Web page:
Little has issued a statement about the Honor Court charges and the school’s history of punishing dissent by its black students. Supporters have launched a petition demanding that all charges against Little—filed by the university and its police force—be summarily dropped. Please sign the petition here. Little's message, in its entirety, is below:

On June 4, the UNC Office of Student Conduct officially charged me with violating the honor code by “stealing, destroying, or misusing property.” My Honor Court hearing may very well coincide with the criminal trial I already face for spilling red ink and my blood on Silent Sam. The Honor Court will determine whether my protest against Confederate monuments is conduct unbecoming of a UNC affiliate.

I can find no record of the Honor Court charging students for painting Silent Sam Carolina blue in 1982. But Daily Tar Heel records confirm that neither campus nor Chapel Hill police made any effort to arrest those students. Similarly, the paper reported that NC State students who painted Sam in 1974 were released by campus police without charges. At UNC, dousing the monument in paint in the name of basketball is deemed a pastime while doing the same to contextualize and fight racism is a crime. Revealing the racist violence upon which Sam was built—exposing a truth the university would like to keep coveredcould result in my expulsion.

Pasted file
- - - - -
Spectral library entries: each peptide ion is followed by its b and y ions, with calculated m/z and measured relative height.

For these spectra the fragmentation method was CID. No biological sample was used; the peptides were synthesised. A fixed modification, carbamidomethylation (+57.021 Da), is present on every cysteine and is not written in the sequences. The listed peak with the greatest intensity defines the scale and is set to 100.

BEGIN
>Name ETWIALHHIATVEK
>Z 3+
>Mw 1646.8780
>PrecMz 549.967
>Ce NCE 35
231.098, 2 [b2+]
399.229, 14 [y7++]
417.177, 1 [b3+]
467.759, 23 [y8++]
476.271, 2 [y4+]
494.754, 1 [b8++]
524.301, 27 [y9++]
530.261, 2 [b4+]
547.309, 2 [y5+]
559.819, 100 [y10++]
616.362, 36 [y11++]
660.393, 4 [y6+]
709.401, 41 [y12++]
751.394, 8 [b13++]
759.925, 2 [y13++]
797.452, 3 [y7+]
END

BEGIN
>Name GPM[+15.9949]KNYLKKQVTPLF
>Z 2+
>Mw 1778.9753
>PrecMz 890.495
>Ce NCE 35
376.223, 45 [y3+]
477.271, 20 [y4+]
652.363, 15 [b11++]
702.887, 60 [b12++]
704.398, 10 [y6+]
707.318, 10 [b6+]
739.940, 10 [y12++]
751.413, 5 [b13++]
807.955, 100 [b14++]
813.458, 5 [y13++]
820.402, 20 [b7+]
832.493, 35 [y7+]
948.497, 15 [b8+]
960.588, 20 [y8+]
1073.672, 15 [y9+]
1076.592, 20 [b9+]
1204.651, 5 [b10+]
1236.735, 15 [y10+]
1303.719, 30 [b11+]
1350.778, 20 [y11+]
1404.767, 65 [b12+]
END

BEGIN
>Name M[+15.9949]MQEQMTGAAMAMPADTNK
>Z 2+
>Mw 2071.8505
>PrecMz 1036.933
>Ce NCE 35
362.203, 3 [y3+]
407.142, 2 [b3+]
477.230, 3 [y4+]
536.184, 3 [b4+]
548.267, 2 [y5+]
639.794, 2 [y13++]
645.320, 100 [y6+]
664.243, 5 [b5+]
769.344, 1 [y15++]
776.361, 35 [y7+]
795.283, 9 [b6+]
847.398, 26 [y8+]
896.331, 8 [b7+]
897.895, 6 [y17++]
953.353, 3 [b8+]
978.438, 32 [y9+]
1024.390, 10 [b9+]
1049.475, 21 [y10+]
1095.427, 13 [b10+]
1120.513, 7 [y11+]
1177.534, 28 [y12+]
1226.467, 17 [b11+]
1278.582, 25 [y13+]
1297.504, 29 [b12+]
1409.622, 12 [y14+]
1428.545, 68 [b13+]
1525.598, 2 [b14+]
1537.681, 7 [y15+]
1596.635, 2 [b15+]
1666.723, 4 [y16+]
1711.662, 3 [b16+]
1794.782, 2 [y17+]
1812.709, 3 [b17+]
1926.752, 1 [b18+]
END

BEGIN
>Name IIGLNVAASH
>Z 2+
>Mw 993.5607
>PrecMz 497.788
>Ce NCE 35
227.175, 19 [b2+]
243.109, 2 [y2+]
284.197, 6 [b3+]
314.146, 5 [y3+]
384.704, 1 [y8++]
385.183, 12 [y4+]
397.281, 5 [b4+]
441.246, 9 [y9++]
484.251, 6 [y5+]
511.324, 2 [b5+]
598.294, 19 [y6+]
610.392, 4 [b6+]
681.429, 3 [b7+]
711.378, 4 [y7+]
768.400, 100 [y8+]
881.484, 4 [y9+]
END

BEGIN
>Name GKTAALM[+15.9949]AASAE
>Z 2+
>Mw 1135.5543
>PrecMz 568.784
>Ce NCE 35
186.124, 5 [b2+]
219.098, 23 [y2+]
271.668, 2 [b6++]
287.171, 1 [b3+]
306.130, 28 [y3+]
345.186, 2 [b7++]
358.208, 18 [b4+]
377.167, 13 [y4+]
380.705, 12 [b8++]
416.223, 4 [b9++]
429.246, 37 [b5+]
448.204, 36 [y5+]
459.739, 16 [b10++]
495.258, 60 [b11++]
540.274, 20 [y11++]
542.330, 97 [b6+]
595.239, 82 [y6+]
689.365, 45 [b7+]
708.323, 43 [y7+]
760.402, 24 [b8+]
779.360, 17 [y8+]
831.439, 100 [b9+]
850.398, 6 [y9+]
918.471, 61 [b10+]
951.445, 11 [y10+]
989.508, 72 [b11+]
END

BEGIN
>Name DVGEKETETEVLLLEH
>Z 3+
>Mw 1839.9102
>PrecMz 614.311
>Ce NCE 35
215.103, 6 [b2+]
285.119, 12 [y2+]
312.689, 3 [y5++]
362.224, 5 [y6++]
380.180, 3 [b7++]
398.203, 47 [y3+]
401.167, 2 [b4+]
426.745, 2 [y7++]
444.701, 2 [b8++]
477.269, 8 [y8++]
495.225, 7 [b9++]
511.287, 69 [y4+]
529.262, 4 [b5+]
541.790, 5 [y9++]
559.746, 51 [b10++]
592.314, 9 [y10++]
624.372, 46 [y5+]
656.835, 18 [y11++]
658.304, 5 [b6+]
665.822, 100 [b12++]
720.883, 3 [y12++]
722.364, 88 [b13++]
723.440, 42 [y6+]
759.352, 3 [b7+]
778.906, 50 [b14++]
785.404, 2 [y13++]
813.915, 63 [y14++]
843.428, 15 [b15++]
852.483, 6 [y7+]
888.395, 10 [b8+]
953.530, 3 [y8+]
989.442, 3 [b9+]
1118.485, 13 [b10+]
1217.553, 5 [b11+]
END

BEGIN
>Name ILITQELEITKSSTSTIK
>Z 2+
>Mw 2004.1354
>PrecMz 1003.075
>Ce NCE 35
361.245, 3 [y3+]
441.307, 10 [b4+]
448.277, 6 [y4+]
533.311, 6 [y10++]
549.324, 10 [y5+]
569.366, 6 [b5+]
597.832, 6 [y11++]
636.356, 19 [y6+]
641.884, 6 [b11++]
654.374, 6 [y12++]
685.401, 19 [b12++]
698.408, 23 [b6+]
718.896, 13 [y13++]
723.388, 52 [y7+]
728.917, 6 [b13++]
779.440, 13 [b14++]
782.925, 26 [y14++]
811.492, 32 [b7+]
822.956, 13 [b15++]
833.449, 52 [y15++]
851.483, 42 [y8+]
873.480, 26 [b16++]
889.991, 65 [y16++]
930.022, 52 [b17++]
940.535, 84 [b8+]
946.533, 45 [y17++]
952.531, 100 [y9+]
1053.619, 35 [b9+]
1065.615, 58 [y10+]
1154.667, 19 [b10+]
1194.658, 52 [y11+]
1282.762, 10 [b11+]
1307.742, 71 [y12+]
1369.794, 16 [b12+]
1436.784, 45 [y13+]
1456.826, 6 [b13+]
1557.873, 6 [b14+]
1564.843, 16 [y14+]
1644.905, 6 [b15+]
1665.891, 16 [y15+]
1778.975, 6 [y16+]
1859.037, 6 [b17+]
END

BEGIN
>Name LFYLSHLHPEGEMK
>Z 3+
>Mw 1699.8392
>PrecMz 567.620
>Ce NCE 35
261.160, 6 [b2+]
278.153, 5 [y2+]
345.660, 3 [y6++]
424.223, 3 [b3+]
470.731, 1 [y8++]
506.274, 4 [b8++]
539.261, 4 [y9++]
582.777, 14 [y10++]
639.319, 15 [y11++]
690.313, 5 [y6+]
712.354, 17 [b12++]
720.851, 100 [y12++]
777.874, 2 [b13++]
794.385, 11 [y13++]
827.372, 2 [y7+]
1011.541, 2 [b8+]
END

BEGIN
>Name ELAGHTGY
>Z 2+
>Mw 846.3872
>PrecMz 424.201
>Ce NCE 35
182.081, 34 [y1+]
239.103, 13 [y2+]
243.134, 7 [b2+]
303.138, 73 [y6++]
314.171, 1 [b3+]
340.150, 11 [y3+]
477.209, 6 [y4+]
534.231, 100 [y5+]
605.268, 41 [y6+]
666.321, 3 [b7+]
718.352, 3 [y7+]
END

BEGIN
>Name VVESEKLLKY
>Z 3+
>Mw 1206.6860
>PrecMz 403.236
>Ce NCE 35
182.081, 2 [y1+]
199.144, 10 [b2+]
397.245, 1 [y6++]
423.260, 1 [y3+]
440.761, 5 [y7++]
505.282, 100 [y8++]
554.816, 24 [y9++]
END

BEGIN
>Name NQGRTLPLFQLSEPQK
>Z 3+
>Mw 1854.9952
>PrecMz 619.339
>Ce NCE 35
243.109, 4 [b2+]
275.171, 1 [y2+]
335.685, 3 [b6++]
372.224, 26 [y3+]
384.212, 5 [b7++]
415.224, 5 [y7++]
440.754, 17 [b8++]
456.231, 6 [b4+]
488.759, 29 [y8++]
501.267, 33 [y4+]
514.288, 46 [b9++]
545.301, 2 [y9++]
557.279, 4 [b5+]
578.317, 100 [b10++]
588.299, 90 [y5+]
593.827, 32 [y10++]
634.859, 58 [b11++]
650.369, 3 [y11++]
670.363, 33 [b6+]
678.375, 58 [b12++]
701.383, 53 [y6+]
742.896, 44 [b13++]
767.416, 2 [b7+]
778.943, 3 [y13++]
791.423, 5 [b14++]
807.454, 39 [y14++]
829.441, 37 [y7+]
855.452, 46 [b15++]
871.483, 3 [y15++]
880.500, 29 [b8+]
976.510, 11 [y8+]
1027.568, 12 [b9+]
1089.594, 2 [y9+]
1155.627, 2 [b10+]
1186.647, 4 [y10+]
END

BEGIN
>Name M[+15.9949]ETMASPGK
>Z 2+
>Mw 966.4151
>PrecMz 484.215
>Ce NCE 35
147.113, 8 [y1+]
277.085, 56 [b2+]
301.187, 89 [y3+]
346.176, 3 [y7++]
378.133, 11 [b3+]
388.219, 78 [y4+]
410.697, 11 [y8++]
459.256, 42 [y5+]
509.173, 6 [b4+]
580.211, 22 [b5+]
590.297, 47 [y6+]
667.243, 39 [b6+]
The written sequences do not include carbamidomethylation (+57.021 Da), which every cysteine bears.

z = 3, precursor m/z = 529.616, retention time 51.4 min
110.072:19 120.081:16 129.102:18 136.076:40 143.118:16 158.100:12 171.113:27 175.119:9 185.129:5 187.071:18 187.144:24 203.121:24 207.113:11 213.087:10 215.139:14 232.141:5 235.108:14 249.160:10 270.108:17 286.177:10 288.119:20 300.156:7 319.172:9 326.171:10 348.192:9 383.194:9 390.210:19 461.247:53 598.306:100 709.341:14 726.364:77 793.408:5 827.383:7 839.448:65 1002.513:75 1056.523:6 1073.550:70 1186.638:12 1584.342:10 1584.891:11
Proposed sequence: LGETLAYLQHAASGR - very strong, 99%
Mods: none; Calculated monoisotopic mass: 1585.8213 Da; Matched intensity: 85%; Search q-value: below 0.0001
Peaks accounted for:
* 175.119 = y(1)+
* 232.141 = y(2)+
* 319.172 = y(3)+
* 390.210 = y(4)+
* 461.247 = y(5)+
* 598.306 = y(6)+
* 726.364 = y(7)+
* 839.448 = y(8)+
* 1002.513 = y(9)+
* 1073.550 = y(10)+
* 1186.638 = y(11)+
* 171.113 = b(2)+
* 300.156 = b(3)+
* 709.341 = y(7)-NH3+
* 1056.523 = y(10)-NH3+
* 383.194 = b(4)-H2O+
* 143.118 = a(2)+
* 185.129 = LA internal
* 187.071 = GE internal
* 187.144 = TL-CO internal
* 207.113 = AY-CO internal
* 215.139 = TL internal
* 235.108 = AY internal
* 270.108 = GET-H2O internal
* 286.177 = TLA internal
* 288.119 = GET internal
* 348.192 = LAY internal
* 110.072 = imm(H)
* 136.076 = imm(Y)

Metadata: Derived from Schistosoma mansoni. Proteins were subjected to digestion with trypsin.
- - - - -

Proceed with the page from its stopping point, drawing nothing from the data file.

UNC uses its disciplinary boards to punish political activism and its police to suppress free speech. Chancellor Folt and the Associate Vice Chancellor for Campus Safety and Risk Management, Derek Kemp, appointed an undercover police officer to infiltrate our movement and lie to and gather information on students fighting against racism. Why was it necessary to use tactics designed to entrap and engender mistrust among us? Perhaps because they are longstanding tactics of UNC administrators targeting anti-racist activists. Kemp and Folt carry on a practice that can be traced to campus police collusion with the FBI to spy on Black Student Movement (BSM) members in the 1970s. It is likely that black students protesting the 1971 murder of James Cates by a white motorcycle gang in the Pit were also targets of this surveillance. This spring, Silent Sam protesters created a series of historical markers to educate the public about Cates’s murder and the untold history of white supremacy at UNC. When UNC police ripped apart these markers on April 30, 2018, they destroyed the only memorials to Cates that existed on our campus.The Honor Court, Board of Trustees, and Faculty Council have stood by idly as members of campus police, Derek Kemp, and Chancellor Folt continue to violate our First Amendment rights. How long will students be punished for demanding that black lives matter at UNC?